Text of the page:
Sattva S. Neelapu, MD
Last month, a biologics license application (BLA) was submitted to the FDA for the CAR T-cell therapy axicabtagene ciloleucel (axi-cel; KTE-C19) as a potential treatment for transplant ineligible patients with relapsed or refractory aggressive non-Hodgkin lymphoma (NHL)
The BLA was based on findings from the phase II ZUMA-1 study, in which axi-cel demonstrated an objective response rate (ORR) of 82% and a complete response (CR) rate of 54% for patients with NHL.
“We are hoping that this [data] will lead to an FDA approval of this product. This is the first anti-CD19 CAR T-cell therapy trial that has shown significant clinical benefits in patients with chemotherapy refractory aggressive B-cell NHL,” said Sattva S. Neelapu, MD, an author on the ZUMA-1 trial.
In an interview with OncLive
at the 2017 AACR Annual Meeting, Neelapu, associate professor, The University of Texas MD Anderson Cancer Center, discussed the ZUMA-1 trial and the potential impact of these results on patients with non-Hodgkin lymphoma.
OncLive: Can you provide some background on the objectives ZUMA-1?
ZUMA-1 is the first multicenter trial of anti-CD19 CAR T-cell therapy—specifically axicabtagene ciloleucel, also known as axi-cel or KTE-C19—in patients with refractory aggressive B-cell NHL.
To be eligible for this trial, patients had to have either diffuse large B-cell lymphoma (DLBCL), primary mediastinal B-cell lymphoma, or transformed follicular lymphoma. They also had to have chemotherapy refractory disease, which is defined as stable disease or progressive disease to the last line of therapy or relapsed within 12 months after prior autotransplant.
The primary objective for the trial was ORR.
How was the trial designed?
This single-arm study had 2 cohorts. Cohort 1 included patients with DLBCL. Cohort 2 included patients with primary mediastinal B-cell lymphoma and transformed follicular lymphoma.
Following enrollment, the patients underwent leukapheresis and once the product had been manufactured, they resumed conditioning chemotherapy with cyclophosphamide and fludarabine for 3 days. Two days later, patients received an autologous CD19 CAR T-cell therapy particle, axi-cel, at a dose of 2 million cells/kg of body weight.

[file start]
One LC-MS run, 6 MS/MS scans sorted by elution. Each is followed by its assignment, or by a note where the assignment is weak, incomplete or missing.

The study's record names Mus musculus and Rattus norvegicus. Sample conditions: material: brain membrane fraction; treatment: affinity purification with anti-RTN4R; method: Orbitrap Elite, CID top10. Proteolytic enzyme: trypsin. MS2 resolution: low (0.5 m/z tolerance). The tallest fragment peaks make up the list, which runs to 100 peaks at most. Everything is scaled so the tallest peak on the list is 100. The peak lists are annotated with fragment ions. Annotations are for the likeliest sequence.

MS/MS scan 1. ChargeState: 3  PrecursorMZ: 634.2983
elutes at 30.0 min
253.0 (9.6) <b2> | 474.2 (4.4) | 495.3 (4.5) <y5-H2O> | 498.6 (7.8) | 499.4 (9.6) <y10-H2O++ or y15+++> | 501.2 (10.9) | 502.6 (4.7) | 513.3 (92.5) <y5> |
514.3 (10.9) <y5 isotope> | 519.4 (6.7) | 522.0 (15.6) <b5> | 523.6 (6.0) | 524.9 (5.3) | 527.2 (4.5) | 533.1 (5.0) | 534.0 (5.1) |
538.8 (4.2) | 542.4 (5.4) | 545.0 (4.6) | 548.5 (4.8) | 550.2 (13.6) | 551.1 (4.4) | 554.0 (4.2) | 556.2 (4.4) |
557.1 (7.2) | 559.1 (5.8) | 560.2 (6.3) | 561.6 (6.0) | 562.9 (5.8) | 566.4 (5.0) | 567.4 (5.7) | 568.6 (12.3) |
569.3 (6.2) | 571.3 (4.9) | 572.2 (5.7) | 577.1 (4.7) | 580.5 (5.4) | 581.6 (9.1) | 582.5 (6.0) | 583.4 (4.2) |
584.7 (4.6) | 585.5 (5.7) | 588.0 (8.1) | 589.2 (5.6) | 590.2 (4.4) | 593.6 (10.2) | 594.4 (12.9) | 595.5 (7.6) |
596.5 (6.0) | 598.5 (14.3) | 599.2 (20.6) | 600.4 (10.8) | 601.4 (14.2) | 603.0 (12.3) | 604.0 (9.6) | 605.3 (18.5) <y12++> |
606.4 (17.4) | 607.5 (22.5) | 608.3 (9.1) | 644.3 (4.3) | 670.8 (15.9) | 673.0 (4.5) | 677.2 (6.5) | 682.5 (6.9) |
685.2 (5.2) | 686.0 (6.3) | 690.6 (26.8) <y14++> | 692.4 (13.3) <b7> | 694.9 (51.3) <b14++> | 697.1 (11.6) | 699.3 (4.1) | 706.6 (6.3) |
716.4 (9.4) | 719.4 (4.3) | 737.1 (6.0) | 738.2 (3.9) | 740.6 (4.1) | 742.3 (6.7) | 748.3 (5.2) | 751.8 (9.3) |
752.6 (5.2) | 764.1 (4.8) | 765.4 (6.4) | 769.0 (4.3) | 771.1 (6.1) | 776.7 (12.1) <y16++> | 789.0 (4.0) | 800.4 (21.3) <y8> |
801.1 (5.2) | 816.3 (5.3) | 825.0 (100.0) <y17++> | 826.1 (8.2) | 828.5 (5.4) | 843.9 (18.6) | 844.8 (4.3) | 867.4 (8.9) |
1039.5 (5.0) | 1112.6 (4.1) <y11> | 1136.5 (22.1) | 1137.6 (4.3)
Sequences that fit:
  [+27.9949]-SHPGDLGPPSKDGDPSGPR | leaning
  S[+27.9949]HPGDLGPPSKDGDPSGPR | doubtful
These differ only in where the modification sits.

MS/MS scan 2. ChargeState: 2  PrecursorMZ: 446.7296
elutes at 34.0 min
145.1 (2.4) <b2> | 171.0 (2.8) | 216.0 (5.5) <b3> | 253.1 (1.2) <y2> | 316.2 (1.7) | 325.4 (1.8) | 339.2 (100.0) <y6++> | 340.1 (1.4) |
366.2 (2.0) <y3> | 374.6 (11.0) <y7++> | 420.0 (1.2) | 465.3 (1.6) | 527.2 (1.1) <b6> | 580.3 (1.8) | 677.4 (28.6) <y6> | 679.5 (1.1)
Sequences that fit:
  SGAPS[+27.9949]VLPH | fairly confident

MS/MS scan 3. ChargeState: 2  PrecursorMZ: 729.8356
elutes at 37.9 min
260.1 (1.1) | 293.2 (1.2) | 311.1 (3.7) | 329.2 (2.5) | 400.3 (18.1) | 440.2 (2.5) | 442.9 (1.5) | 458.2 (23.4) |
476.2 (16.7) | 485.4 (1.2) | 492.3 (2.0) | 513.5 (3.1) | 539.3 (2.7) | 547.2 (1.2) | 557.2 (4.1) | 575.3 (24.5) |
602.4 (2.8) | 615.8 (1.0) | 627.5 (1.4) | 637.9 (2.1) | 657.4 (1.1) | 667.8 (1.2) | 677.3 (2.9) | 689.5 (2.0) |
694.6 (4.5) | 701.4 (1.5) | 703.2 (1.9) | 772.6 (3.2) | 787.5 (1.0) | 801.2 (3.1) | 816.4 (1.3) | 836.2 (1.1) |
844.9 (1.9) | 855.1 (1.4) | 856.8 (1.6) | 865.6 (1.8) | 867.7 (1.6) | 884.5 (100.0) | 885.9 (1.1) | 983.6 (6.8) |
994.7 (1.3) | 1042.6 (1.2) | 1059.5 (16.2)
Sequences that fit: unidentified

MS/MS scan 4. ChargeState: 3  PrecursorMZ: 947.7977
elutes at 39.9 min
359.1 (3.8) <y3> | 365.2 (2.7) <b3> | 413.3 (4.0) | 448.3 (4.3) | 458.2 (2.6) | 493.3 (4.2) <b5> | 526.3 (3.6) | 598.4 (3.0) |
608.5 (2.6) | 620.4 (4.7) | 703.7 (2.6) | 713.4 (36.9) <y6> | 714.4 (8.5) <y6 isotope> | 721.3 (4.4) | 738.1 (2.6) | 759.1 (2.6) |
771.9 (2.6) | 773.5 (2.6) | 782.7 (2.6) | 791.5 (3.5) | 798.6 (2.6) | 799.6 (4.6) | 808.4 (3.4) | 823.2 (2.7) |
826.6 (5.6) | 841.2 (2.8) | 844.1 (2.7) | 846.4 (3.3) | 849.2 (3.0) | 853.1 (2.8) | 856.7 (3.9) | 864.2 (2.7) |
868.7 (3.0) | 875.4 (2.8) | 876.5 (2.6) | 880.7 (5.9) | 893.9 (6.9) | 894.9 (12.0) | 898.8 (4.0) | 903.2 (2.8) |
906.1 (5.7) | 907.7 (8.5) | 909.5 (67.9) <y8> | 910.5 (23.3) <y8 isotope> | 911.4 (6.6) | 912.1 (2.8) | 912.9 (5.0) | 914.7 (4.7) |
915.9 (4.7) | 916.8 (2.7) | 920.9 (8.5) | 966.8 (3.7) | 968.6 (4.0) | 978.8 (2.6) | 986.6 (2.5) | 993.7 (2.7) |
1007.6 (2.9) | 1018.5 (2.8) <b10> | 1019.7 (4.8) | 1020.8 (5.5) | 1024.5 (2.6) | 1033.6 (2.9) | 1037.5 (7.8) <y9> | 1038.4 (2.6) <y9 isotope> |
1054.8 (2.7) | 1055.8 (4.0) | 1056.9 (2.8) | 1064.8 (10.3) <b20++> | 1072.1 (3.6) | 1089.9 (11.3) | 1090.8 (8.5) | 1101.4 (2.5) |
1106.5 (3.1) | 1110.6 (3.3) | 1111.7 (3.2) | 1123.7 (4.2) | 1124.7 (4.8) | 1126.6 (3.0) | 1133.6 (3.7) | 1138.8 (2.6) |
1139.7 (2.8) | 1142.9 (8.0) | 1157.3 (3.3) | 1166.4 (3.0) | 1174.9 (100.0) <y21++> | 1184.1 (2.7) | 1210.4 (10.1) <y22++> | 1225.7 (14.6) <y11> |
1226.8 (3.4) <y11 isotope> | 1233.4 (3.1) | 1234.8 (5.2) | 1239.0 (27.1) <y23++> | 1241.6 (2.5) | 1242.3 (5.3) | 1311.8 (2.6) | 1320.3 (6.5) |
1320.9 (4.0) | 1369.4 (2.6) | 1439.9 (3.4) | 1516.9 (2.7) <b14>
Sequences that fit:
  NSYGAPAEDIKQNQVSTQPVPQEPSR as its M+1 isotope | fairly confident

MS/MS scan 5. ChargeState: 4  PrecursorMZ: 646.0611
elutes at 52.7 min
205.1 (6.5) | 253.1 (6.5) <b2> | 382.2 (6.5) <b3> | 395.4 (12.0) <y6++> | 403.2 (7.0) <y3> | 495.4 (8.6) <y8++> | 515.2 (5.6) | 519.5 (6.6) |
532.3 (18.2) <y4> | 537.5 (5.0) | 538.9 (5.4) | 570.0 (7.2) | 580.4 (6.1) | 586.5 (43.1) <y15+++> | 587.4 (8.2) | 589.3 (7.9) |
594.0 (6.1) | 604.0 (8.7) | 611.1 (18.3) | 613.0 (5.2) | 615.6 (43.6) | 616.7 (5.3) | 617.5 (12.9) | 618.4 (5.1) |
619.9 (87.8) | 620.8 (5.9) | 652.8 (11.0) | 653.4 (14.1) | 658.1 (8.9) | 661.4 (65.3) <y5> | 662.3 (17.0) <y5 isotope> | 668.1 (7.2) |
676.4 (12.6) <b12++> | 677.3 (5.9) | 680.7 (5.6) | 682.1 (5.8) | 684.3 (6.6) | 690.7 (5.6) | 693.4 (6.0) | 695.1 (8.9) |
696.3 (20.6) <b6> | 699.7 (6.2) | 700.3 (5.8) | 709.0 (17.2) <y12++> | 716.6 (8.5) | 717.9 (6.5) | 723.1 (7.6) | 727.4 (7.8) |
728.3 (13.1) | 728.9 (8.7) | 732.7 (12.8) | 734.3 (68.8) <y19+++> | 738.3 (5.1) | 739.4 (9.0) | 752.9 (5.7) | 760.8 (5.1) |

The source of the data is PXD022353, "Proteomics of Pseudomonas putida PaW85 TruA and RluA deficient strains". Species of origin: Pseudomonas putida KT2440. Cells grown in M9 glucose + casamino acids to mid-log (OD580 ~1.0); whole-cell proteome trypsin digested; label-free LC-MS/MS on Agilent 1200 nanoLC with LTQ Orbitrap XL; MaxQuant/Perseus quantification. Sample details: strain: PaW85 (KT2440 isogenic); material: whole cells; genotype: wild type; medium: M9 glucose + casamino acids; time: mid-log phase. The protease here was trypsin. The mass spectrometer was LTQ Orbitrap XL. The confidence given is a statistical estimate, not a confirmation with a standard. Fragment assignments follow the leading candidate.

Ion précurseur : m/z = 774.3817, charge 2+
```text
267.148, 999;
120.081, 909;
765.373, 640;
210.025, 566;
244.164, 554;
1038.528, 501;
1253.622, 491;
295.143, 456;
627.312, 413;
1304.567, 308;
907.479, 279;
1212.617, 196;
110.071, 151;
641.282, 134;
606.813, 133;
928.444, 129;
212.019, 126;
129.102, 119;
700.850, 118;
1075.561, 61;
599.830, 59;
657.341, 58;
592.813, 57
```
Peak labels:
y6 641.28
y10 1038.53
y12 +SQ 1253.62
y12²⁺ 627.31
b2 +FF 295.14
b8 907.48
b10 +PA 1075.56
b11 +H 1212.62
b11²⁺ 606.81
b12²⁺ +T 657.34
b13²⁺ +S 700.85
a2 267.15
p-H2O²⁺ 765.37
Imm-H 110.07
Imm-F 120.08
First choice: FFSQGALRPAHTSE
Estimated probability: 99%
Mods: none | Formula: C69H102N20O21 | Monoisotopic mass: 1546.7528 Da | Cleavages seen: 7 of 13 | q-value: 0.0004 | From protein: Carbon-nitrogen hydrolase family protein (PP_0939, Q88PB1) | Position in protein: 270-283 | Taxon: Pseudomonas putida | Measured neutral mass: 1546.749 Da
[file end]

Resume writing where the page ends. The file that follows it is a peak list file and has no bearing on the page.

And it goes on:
What were the significant findings from this study?
We enrolled a total of 101 patients at 22 different sites. Of these 101 patients in the primary analysis, we discovered the best ORR was 82% and the CR rate was 54%. The study met its primary endpoint at this analysis with a P value of less than .0001.
At the median follow-up of 8.7 months, 44% of patients had ongoing responses and 39% had ongoing complete remissions. This compares very favorably to historical data where in a similar refractory population, the ORR with existing therapy is 26% and the CR rate is only 8%. The median survival for these patients with the current therapies is 6 and a half months. This study had a median follow-up of 8.7 months, with the majority of the patients still alive. In fact, at just 6 months, 80% of the patients were still alive.
What were the toxicities associated with this treatment?
There are 2 toxicities observed with axi-cel. In this particular study, it was determined that 13% of the patients had cytokine release syndrome of grade 3 or higher and 28% of the patients had neurological toxicities of grade 3 or higher. The cytokine release syndrome is usually manifested as a fever, or perhaps hypertension or hypoxia. However, the majority of the side effects were reversible.